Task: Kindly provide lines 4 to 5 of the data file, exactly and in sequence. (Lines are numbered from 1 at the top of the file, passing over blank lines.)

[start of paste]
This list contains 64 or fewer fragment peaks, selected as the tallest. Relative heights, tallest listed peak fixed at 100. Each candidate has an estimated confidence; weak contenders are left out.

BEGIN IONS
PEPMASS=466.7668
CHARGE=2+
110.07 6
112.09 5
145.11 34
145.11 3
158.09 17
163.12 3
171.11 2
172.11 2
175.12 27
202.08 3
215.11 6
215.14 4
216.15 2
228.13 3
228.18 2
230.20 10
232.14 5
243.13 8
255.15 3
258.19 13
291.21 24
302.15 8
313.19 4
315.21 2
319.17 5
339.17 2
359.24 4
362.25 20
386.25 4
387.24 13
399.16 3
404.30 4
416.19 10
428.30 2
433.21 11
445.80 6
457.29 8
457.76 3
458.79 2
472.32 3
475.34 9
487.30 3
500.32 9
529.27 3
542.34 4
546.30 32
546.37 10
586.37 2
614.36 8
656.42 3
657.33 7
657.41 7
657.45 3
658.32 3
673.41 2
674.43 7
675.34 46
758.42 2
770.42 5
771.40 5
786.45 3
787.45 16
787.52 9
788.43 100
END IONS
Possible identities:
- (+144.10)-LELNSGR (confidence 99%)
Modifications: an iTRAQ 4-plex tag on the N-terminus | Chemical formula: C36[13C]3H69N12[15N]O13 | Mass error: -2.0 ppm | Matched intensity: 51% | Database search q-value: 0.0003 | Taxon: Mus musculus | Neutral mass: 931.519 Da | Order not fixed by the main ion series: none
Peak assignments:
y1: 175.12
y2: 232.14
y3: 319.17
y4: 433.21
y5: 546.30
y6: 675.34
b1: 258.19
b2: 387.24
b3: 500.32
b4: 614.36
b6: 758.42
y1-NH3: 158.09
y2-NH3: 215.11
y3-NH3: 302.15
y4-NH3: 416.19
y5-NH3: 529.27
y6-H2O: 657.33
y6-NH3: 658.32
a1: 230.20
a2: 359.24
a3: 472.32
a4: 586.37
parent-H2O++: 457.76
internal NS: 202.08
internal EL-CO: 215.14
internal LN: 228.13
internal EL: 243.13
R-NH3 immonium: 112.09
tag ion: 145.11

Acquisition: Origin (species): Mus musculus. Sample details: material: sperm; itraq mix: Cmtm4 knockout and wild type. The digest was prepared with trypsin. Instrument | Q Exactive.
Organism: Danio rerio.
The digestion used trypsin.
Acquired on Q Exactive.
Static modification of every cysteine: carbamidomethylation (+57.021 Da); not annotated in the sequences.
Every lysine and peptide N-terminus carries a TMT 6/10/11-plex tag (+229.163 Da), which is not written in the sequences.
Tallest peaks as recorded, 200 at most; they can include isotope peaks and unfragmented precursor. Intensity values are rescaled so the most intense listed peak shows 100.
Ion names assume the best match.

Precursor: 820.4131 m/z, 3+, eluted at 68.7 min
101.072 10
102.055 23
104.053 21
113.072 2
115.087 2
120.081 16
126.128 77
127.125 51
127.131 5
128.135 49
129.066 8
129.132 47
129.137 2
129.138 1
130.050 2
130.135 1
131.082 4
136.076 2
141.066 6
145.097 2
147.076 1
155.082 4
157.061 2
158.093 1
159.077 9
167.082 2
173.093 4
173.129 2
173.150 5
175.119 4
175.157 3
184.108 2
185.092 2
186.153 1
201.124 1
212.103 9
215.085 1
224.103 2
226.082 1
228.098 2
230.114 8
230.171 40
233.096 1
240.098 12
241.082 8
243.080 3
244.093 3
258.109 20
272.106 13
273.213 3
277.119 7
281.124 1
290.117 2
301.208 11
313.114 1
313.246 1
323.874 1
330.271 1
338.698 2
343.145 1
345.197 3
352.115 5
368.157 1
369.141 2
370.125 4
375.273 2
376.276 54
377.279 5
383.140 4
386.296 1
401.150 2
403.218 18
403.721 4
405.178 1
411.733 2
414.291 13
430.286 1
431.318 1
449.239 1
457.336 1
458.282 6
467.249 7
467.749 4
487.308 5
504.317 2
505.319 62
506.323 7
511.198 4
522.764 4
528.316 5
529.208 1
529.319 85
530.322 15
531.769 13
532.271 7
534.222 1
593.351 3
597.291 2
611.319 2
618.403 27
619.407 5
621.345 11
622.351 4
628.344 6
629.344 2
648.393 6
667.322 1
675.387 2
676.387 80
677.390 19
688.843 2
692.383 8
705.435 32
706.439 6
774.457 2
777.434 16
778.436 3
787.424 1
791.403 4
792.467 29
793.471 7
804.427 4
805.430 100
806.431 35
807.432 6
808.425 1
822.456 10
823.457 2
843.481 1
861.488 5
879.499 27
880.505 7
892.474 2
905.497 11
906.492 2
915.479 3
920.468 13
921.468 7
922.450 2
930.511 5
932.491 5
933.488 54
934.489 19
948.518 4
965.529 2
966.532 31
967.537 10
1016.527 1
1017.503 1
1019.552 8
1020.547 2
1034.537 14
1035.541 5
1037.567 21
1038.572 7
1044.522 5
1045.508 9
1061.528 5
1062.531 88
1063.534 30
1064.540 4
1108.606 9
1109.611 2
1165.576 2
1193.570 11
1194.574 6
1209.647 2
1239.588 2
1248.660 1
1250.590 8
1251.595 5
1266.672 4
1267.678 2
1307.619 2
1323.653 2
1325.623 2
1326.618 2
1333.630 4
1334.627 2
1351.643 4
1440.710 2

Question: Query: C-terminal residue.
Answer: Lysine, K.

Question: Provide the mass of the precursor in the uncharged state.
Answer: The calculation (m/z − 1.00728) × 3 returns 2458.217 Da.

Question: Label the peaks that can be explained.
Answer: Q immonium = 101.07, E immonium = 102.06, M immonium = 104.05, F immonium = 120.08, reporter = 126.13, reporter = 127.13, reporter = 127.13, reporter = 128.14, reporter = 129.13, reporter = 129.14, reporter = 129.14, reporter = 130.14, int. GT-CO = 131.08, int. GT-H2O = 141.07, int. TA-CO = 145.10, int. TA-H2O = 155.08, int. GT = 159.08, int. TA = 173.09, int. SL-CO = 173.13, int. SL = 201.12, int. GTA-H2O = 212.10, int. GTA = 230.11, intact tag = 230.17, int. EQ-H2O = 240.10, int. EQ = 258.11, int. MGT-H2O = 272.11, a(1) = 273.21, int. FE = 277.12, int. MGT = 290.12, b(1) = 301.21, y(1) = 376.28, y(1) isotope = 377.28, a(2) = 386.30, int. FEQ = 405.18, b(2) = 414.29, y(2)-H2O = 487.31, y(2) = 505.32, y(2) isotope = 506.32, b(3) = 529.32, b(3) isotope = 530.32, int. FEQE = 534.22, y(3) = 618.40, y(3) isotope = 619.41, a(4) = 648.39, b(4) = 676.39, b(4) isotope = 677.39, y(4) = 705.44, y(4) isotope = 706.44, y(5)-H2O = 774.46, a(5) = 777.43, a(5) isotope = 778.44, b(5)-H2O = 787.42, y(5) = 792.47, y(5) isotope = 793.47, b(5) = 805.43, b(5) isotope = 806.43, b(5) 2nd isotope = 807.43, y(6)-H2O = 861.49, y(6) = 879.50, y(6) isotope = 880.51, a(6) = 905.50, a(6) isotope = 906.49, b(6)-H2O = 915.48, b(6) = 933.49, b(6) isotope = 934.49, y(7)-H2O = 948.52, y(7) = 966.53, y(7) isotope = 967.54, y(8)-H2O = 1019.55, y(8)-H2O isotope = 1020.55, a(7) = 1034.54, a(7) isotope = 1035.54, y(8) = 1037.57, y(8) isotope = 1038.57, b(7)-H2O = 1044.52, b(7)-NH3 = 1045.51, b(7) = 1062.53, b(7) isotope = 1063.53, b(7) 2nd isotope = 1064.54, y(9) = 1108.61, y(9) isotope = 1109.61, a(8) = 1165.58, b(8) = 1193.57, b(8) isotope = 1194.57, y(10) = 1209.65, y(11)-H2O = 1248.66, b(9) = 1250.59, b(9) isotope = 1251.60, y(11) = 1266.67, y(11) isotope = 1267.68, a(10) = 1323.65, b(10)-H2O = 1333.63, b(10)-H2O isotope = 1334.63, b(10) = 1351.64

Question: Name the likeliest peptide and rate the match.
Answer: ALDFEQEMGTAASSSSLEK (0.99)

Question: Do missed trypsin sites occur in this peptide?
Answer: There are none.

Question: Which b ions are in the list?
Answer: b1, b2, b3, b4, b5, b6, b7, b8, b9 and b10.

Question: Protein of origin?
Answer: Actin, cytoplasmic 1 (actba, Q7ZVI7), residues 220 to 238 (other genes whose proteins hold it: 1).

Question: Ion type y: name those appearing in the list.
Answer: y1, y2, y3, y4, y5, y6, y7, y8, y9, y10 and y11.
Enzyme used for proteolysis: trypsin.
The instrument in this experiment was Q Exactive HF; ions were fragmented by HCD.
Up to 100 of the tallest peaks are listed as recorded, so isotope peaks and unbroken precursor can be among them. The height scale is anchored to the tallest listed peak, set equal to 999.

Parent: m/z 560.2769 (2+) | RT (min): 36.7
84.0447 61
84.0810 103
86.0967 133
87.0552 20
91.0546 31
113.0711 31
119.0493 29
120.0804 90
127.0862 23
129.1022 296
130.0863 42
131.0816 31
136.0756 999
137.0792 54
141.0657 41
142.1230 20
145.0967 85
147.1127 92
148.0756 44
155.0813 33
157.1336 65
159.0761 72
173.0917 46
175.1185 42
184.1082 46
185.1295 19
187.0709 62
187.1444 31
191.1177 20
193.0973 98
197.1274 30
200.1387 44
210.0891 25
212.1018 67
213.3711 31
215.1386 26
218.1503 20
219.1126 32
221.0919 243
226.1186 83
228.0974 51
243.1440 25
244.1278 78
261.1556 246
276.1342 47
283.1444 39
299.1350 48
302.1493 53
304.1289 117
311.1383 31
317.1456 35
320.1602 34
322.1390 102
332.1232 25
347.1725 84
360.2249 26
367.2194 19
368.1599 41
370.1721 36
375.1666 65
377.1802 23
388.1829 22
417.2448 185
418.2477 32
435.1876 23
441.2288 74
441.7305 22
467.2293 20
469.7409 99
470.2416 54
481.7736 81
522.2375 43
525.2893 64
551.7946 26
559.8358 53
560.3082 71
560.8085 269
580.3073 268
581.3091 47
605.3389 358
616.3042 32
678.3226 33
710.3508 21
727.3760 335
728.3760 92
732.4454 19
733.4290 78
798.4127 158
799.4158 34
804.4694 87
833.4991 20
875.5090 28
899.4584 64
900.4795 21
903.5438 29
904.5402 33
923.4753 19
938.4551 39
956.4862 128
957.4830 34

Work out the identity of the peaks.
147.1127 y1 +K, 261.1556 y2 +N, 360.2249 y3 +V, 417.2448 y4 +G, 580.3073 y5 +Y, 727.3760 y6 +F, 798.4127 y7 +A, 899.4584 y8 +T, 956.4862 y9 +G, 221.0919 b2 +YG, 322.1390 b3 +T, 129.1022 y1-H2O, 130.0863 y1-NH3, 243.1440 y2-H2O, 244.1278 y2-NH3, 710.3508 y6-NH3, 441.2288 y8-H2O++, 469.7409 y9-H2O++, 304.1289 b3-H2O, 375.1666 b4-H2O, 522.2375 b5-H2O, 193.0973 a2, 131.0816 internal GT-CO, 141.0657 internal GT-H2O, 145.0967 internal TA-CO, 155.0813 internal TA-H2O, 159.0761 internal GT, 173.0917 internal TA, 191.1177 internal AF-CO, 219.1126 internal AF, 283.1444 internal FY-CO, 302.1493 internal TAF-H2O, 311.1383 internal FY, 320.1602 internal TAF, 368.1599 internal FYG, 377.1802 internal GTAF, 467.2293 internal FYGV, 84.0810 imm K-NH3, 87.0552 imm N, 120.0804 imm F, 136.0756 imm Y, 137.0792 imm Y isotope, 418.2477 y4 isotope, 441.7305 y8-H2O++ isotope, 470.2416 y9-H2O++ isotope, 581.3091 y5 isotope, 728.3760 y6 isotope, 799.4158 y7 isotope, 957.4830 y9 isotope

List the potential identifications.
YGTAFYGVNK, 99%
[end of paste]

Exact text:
CHARGE=2+
110.07 6